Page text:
The late tenth-century Vercelli Book (Vercelli, Biblioteca Capitolare CXVII) contains one of the earliest surviving collections of homilies and poetry in the English language. The manuscript's combination of poetry and homiletic prose has generated intense scholarly debate, and there is no consensus concerning the original purpose of the compiler.
New Readings in the Vercelli Book addresses central questions concerning the manuscript's intended use, mode of compilation, and purpose, and offers a variety of approaches on such topics as orthography, style, genre, theme, and source-study. The contributors include some of the foremost Vercelli experts, as well as the two most recent editors of the homilies. The remarkable essays in this volume offer the first sustained literary analysis of both the poetry and prose texts of the Vercelli Book, providing important new perspectives on a dynamic and valuable historical document.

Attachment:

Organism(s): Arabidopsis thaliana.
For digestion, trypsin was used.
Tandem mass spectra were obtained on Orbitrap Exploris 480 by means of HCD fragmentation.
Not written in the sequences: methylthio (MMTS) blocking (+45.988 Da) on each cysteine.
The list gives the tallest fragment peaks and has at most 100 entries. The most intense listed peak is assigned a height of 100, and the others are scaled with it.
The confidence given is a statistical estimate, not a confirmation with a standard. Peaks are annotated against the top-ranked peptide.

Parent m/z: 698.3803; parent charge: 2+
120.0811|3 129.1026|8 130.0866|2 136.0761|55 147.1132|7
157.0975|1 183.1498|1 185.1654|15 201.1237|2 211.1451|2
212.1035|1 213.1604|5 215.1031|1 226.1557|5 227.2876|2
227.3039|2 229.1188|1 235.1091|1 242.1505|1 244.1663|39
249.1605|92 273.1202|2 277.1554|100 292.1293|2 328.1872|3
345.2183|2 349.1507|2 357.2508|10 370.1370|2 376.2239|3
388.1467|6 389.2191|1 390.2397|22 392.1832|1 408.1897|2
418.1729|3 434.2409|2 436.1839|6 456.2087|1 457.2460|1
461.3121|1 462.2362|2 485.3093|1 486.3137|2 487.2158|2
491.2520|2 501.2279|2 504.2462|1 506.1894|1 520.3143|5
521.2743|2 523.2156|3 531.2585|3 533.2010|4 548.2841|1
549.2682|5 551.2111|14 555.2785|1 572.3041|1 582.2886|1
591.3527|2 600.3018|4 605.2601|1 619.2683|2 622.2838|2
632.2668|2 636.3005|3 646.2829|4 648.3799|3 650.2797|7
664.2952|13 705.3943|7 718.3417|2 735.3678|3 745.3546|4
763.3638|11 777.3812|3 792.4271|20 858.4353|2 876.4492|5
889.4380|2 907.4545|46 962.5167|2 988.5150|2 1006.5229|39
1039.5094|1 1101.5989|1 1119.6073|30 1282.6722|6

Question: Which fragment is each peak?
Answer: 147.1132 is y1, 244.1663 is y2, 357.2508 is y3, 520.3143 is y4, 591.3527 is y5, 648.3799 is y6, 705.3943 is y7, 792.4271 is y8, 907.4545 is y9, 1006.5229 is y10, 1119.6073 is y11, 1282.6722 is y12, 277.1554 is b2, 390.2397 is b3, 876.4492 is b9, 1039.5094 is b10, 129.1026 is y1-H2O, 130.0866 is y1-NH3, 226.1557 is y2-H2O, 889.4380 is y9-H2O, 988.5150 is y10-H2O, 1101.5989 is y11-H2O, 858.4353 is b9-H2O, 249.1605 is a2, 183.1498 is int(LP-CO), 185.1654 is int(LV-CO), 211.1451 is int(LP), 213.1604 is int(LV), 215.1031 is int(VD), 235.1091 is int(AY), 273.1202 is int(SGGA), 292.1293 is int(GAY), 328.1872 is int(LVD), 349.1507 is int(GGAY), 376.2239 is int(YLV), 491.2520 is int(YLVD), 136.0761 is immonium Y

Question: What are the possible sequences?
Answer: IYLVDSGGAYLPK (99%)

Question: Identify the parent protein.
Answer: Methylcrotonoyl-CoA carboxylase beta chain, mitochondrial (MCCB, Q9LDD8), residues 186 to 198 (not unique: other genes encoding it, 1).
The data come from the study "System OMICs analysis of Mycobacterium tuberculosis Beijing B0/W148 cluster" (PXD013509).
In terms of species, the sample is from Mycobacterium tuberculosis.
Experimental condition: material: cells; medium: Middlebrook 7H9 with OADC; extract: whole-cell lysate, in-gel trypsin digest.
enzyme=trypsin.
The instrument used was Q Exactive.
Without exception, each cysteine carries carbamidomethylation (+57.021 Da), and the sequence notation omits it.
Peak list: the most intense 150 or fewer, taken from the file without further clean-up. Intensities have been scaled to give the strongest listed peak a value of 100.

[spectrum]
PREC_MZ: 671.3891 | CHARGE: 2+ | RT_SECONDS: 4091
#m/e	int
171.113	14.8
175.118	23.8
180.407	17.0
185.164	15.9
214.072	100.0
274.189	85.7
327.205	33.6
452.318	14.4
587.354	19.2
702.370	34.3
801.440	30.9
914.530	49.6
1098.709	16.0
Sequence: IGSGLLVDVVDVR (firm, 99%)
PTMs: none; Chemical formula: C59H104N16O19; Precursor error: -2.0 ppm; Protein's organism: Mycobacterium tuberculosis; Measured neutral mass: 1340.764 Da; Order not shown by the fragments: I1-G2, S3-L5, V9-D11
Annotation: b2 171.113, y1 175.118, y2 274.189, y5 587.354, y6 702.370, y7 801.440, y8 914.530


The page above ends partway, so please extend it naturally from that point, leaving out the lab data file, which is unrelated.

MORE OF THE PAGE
‘It is no less than a mandatory reading for serious scholars studying any aspect of the manuscript, whilst also seeming likely to serve as a great source of inspiration to those engaged with Anglo-Saxon prose and poetry of all kinds for some time to come.’
‘This collection as a whole does a fair job of reflecting the nature of current Anglo-Saxon studies, particularly homilies… At its best, such work can deliver new insights into an unfamiliar aesthetics and into the nature of Anglo-Saxon society.’